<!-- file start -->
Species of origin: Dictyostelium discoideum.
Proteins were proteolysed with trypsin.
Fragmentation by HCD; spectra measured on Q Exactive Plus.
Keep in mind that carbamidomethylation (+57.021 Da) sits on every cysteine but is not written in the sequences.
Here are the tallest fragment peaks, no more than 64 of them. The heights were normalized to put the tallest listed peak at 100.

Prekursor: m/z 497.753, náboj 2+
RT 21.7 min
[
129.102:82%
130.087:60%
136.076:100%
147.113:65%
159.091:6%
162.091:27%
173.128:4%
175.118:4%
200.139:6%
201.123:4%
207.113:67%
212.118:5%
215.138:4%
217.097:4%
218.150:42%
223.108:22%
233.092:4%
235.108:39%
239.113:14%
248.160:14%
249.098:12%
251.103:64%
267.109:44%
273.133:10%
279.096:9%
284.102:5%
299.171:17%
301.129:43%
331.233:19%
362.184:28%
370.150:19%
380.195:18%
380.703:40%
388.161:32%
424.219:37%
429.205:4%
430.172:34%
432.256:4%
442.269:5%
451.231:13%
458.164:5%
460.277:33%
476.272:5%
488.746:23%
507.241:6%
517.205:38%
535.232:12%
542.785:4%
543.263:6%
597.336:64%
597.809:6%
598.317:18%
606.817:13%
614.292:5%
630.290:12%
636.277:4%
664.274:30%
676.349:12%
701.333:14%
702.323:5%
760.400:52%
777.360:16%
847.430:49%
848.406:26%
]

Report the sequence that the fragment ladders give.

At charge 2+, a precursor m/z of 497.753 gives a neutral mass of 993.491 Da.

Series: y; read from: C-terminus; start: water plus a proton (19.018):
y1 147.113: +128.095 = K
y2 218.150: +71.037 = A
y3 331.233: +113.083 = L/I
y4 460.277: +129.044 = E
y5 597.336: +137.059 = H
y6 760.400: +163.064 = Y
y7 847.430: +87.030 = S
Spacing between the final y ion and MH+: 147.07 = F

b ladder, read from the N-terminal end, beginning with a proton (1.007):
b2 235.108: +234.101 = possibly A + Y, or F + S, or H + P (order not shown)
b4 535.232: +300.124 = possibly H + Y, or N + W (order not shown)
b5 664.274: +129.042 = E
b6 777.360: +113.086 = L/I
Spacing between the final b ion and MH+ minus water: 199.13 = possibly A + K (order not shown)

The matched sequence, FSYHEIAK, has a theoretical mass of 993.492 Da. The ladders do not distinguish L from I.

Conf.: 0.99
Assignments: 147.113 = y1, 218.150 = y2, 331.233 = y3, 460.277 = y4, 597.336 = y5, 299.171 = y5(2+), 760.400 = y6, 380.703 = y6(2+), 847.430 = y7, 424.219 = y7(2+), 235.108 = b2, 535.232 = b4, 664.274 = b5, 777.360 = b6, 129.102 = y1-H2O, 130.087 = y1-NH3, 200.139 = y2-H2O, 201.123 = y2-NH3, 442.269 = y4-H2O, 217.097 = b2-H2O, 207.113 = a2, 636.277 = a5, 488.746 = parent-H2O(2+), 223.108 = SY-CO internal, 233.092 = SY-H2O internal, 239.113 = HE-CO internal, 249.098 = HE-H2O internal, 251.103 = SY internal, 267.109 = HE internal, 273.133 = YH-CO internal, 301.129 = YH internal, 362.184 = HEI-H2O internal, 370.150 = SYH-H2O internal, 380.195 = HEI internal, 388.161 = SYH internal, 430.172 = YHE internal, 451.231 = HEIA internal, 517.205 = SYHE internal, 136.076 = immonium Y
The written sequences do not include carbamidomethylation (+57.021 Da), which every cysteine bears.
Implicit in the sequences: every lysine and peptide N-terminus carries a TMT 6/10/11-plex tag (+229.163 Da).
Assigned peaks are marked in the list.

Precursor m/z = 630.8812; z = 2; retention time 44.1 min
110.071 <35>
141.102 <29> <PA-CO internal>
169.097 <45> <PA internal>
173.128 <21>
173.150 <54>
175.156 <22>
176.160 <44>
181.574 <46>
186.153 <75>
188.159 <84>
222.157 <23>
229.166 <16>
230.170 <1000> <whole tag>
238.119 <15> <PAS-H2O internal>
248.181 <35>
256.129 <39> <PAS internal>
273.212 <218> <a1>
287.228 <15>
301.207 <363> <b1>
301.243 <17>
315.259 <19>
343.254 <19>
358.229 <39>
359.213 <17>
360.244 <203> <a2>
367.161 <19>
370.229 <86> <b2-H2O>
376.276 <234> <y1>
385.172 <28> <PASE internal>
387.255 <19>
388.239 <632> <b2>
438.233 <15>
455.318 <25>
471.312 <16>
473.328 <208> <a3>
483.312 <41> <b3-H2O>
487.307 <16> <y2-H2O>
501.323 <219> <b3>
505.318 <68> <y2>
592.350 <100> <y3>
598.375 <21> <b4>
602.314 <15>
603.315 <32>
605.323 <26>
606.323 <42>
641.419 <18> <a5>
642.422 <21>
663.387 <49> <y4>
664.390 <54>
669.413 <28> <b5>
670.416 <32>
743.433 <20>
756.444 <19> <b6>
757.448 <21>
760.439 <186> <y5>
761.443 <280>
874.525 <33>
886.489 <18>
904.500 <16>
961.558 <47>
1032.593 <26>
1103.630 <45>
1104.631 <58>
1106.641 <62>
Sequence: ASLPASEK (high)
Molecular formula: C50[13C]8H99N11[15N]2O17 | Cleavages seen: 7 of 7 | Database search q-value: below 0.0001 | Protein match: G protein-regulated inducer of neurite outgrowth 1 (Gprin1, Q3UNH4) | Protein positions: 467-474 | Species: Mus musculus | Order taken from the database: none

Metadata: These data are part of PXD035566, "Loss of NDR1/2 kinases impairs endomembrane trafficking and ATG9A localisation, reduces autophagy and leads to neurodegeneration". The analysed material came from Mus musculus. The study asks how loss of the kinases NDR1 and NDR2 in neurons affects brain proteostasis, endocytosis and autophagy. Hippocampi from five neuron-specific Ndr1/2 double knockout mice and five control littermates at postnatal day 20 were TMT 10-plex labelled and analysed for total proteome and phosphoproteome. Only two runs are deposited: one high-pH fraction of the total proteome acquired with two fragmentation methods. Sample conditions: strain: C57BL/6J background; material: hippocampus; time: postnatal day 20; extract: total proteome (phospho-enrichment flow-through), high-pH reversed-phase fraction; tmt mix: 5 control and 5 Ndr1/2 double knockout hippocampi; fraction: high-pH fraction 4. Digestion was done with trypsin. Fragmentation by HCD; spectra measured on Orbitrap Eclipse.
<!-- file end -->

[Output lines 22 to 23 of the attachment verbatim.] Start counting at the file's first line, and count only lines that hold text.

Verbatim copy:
217.097:4%
218.150:42%